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    ABSTRACT: Myocardial infarction remains a major cause of death despite the continuous improvements in standard invasive and pharmacologic therapy. Cardiac regeneration by use of stem cells or progenitor cells has been proposed, and it has been carried into clinical trials based on initial success in experimental studies. However, recently reported results were inconsistent, and the clinical efficacy is still debated. Strategies to optimize cell delivery and engraftment are highly relevant for the future success of this therapeutic approach. Noninvasive imaging may play a key role in this optimization process. It has been used to monitor the efficacy of therapy through recovery of perfusion, metabolism, and functional parameters as essential surrogate end points of clinical outcome. Additionally, novel techniques for visualization and tracking of transplanted cells after therapeutic administration have been introduced. Ultimately, it is anticipated that existing and novel noninvasive imaging approaches will provide further insights into biology of cells, disease, and therapeutic mechanisms, and may thereby help to expedite the success of cell therapy.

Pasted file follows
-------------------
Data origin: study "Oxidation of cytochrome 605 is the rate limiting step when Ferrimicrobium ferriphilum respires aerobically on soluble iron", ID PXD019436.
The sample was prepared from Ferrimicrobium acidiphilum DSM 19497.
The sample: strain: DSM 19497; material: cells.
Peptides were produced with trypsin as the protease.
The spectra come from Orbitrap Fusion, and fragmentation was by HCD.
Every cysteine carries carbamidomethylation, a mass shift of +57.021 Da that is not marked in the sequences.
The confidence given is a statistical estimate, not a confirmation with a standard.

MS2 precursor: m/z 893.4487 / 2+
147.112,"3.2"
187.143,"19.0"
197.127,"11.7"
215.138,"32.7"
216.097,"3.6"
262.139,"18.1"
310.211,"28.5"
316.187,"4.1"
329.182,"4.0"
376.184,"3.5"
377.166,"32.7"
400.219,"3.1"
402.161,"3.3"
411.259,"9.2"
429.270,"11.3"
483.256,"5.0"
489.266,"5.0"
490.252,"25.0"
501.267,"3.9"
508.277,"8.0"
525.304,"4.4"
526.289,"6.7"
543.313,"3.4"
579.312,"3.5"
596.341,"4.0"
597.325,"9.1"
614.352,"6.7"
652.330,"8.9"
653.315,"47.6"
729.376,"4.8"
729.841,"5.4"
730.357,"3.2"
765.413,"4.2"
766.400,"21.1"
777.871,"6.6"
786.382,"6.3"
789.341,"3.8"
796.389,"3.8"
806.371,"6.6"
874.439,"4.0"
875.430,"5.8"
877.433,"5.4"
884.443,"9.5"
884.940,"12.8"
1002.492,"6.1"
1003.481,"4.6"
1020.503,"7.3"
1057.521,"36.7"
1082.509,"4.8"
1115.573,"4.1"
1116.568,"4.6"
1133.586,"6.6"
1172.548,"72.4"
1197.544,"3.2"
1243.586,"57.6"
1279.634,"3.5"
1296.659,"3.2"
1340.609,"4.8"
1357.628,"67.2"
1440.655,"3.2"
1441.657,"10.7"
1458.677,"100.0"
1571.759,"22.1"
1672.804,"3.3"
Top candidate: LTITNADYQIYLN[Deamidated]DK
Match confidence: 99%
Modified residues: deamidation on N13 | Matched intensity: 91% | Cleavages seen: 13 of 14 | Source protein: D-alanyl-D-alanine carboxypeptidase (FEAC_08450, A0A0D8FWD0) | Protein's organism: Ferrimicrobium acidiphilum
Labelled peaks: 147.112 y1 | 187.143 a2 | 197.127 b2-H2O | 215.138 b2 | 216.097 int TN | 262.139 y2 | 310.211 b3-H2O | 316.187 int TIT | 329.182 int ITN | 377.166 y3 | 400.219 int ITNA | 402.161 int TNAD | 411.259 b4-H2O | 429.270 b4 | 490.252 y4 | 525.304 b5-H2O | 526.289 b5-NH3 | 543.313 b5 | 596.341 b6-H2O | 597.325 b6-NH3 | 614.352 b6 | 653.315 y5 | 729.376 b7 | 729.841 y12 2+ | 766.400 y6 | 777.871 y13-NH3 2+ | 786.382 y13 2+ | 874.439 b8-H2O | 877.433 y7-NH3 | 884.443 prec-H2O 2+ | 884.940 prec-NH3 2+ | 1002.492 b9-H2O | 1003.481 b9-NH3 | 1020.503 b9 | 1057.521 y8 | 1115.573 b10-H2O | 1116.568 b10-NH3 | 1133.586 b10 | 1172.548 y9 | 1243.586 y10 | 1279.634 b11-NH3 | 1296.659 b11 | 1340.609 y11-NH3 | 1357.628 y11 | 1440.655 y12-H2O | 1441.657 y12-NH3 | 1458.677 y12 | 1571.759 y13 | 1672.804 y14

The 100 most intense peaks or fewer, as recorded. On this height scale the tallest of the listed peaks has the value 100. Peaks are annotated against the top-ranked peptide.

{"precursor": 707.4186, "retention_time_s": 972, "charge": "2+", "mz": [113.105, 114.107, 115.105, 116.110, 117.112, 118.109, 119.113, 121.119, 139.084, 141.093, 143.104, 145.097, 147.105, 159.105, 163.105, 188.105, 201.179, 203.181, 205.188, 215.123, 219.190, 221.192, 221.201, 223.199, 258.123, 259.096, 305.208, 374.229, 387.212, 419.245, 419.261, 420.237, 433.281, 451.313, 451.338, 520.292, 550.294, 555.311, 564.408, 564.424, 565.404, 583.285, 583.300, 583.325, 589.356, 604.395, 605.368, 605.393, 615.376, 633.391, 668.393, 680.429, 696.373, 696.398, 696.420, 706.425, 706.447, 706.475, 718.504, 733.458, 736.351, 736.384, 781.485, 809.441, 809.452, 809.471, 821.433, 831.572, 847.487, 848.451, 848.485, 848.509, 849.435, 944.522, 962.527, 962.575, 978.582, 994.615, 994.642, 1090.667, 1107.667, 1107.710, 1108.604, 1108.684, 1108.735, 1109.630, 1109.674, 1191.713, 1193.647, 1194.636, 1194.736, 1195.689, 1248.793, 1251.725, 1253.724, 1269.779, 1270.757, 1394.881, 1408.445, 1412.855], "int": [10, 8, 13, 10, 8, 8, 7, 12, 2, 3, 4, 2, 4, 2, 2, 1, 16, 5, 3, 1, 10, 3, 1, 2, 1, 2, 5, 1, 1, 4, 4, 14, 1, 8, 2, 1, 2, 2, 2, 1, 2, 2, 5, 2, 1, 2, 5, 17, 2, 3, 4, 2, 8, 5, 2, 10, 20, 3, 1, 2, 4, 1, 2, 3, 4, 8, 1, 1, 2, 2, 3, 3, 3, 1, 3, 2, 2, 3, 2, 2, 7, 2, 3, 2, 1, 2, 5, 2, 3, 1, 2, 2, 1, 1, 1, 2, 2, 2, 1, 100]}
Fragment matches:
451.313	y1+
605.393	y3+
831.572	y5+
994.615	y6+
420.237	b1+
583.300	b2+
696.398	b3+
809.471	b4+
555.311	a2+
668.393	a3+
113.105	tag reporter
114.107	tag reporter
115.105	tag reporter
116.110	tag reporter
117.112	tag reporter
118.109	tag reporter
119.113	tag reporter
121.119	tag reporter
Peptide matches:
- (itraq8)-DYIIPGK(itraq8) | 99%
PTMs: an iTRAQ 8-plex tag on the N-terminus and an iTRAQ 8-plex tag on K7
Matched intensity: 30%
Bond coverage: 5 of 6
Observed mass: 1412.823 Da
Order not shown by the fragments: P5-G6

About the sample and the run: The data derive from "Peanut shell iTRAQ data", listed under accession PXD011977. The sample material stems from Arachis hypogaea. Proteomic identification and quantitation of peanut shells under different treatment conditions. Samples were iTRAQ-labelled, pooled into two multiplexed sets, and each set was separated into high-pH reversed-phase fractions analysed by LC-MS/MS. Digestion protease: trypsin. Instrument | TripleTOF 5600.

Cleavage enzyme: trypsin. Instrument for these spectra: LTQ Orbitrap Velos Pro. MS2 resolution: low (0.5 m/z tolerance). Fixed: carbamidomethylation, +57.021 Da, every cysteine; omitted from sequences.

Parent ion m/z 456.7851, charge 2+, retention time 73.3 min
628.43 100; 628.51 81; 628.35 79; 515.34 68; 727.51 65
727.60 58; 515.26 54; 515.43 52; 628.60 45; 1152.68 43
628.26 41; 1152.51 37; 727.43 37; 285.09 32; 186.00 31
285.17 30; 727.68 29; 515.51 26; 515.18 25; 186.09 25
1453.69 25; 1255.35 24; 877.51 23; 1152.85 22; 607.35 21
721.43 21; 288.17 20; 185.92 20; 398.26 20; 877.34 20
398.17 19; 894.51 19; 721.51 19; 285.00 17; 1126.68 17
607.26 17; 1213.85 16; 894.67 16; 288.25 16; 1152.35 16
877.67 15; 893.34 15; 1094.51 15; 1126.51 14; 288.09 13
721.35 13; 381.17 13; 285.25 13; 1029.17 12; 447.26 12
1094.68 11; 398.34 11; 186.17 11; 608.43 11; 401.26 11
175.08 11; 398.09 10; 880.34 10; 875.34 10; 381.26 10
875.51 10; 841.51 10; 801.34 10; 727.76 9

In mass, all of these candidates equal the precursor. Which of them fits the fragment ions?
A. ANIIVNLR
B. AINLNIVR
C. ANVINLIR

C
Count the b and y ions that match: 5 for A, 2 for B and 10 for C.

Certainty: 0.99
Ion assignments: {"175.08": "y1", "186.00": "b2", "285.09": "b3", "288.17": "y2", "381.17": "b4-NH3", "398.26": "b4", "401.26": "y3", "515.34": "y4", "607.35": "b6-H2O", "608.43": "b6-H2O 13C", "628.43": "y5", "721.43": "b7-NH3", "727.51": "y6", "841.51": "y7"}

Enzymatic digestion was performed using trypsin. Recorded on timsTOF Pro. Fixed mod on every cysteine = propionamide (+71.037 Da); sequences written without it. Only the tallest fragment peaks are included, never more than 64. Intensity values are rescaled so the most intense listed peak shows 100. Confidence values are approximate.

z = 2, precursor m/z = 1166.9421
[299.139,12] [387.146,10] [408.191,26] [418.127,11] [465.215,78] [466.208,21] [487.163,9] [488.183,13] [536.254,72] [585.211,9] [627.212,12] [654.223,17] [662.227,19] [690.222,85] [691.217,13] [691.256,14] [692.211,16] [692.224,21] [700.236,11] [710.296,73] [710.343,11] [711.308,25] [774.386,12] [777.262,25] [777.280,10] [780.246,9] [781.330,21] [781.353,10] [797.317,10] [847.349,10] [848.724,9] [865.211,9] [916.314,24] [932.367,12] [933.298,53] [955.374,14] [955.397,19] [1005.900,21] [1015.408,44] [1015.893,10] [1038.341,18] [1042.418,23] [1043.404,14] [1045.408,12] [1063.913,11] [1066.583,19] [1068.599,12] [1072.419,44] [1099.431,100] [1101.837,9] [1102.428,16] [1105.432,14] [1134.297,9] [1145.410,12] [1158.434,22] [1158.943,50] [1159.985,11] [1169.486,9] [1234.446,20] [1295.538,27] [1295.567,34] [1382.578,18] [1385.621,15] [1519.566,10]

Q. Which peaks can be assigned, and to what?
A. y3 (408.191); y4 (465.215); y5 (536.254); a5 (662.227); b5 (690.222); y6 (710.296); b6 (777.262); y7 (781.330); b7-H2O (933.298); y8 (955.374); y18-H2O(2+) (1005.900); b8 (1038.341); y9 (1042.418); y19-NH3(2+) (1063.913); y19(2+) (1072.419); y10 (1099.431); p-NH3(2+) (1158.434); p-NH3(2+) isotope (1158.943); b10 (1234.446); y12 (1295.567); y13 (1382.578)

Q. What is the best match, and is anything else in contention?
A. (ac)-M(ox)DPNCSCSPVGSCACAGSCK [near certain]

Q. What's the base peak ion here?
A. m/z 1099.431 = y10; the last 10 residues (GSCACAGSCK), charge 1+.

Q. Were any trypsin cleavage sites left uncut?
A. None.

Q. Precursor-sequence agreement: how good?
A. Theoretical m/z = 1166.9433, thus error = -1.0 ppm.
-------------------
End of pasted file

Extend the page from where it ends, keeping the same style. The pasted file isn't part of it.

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    ABSTRACT: Potential therapeutic applications of the cells require clinically compliant protocols for cell isolation and expansion. The therapeutic utility of MSCs has been evaluated and found to be useful in several pre-clinical animal models as well as in clinical trials. We review human trials studying the role of stem cell therapy in cardiomyogenesis and vasculogenesis in postinfarct myocardium, the type and number of transplanted cells, culture procedures that affect MSCs viability and quantity, time point and routes of MSCs delivery, and methods of detecting MSC engraftment. This chapter is an attempt to describe the scientific basis for MSCs therapy from the point of view of the clinician, focusing on problems that arise with beginning translation into the clinical setting. Although modern medical technology has greatly developed, ischemic injury and heart failure are still the primary reasons for human morbility and disability all over the world. Since cardiomyocytes lack the ability to regenerate, persistent cardiac ischemia and necrosis leads to a gradual loss of myocytes, ventricular remodeling and chronic heart failure. This is the main reason for hospital admissions among the elderly. It had been demonstrated from in vivo and in vitro studies that MSCs, which are easy to acquire and safer than other kinds of cells, can restore the injured myocardium and improve left ventricular remodeling by myogenesis and angiogenesis. The results have encouraged scientists to perform more investigations of bone marrow stem cells transplantation. The subsequent studies have been extended from a few small-scale observations to multicentred, randomized placebo-controlled clinical trials conducted with a more objective attitude. In recent years, an increasing amount of clinical trials relating to cell transplantation have been conducted around the world. Table 5.1 represents some famous clinical trials of cell therapy for treating patients with acute myocardial infarction (AMI) and chronic ischemic cardiomyopathy (ICM) (Roseniweig, 2006). Up to now, the REPAIR-AMT trial is the largest, clinical multi-centred and randomized, placebo-controlled study in which 204 patients with AMI (after 3 to 7 days reperfusion treatment) accepted intracoronary transplantation of autologous bone marrow mononuclear cells (BMCs) or placebo (Schächinger et al, 2006a). After treatment, left ventricular ejection fraction (LVEF) had significantly increased in four months and cardiovascular episodes including cardiac death, myocardial reinfarction, revascularization, etc., had been significantly reduced during one-year follow-up in patients with cell therapy compared to those in the control group.